Do the best you can in every task, no matter how unimportant it may seem at the time. No one learns more about a problem than the person at the bottom. – Sandra Day O’Connor
1254 – 1254 – Marco Polo, Italian merchant and explorer is born.
Marco Polo was an Italian merchant traveller whose travels are recorded in Livres des merveilles du monde (Book of the Marvels of the World, also known as The Travels of Marco Polo, c. 1300), a book that introduced Europeans to Central Asia and China.
1857 – Anna Winlock, American astronomer is born.
Anna Winlock was an American astronomer and daughter of Joseph Winlock and Isabella Lane. Like her father, she was a computer and astronomer. It is plausible that this connection allowed her to be among the first of the women to be known as “the Harvard Computers.” She was also a distinguished woman computer as she made the most complete catalogue of stars near the north and south poles of her era. She is also remembered for her calculations and studies of asteroids. In particular she did calculations on 433 Eros and 475 Ocllo.
1947 – RCA releases the 12AX7 vacuum tube.
12AX7 (also known as ECC83) is a miniature dual triode vacuum tube with high voltage gain. It was developed around 1946 by RCA engineers in Camden, New Jersey, under developmental number A-4522. It was released for public sale under the 12AX7 identifier on September 15, 1947. The 12AX7 was originally intended as replacement for the 6SL7 family of dual-triode amplifier tubes for audio applications. It is popular with tube amplifier enthusiasts, and its ongoing use in such equipment makes it one of the few small-signal vacuum tubes in continuous production since it was introduced.
1968 – The Soviet Zond 5 spaceship is launched, becoming the first spacecraft to fly around the Moon and re-enter the Earth’s atmosphere.
Zond 5 launched on September 15 and became the first spacecraft to circle the Moon and return to land on Earth. On September 18, the spacecraft flew around the Moon. The closest distance was 1,950 km. High-quality photographs of the Earth were taken at a distance of 90,000 km. A biological payload of two Russian tortoises, wine flies, meal worms, plants, seeds, bacteria, and other living matter was included in the flight.
1981 – The Senate Judiciary Committee unanimously approves Sandra Day O’Connor to become the first female justice of the Supreme Court of the United States
Sandra Day O’Connor is a retired associate justice of the Supreme Court of the United States, serving from her appointment in 1981 by Ronald Reagan until her retirement in 2006. She was the first woman to be appointed to the Court.
Prior to O’Connor’s appointment to the Court, she was an elected official and judge in Arizona serving as the first female Majority Leader in the United States as the Republican leader in the Arizona Senate. On July 1, 2005, she announced her intention to retire effective upon the confirmation of a successor. Samuel Alito was nominated to take her seat in October 2005, and joined the Court on January 31, 2006.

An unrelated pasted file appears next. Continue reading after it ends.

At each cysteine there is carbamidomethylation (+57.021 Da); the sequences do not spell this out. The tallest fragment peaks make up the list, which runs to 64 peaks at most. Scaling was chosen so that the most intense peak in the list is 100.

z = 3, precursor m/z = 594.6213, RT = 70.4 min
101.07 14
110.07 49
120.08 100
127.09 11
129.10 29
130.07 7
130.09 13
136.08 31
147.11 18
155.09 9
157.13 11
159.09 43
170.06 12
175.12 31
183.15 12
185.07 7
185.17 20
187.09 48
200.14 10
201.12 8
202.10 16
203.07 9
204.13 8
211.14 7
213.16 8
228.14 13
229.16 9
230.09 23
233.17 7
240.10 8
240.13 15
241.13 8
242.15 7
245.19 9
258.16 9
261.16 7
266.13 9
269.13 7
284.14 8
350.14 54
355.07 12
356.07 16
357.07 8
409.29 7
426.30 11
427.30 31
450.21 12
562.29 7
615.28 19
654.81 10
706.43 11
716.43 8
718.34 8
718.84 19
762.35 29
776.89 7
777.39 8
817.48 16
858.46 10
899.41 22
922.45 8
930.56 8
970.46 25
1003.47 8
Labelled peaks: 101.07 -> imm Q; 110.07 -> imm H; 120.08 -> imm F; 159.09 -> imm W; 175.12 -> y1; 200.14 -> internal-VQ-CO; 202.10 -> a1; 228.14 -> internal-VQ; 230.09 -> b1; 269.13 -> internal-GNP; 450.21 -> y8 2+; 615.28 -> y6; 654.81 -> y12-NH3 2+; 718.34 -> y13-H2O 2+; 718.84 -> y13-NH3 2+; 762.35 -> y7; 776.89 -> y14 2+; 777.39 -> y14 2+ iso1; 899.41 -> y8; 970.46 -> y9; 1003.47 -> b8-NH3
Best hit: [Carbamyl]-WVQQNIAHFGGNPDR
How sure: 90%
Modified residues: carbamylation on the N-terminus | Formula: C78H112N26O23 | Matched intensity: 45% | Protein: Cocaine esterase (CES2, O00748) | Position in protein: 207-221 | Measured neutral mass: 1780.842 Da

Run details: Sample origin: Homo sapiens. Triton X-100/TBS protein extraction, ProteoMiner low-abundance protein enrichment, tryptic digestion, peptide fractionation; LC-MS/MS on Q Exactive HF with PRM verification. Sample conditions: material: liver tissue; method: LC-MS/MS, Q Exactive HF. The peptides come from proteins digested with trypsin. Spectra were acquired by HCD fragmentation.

Considered a federalist and a moderate conservative, O’Connor tended to approach each case narrowly without arguing for sweeping precedents. She most frequently sided with the court’s conservative bloc, although in the latter years of her tenure, she was regarded as having the swing opinion in many cases. Her unanimous confirmation by the Senate in 1981 was supported by most conservatives, led by Arizona Senator Barry Goldwater, and liberals, including Massachusetts Senator Ted Kennedy and women’s rights groups like the National Organization for Women.
O’Connor was Chancellor of The College of William & Mary in Williamsburg, Virginia, and served on the board of trustees of the National Constitution Center in Philadelphia, Pennsylvania. Several publications have named O’Connor among the most powerful women in the world. On August 12, 2009, she was awarded the Presidential Medal of Freedom, the highest civilian honor of the United States, by President Barack Obama.
BIG NEWS! Adafruit now has WISH LISTS! For your shopping pleasure! This means you can add things to a “wish list” and then send it to someone else (or yourself) and that person, or you can add ALL the items to cart and buy them!
Over the last year or so many customers, students, hacker spaces and more told us what type of features they’ve wanted in a wish list and we’re please to launch this before the holiday season!
To use the wish list just visit any product page and click the “Add to Wishlist” button. Later you can email it to someone, or yourself!
The email can be HTML or text, Adafruit does not store, collect or spam any address you use – you must be logged in to your Adafruit.com account to email a wishlist.
Above, a short video with a quick overview!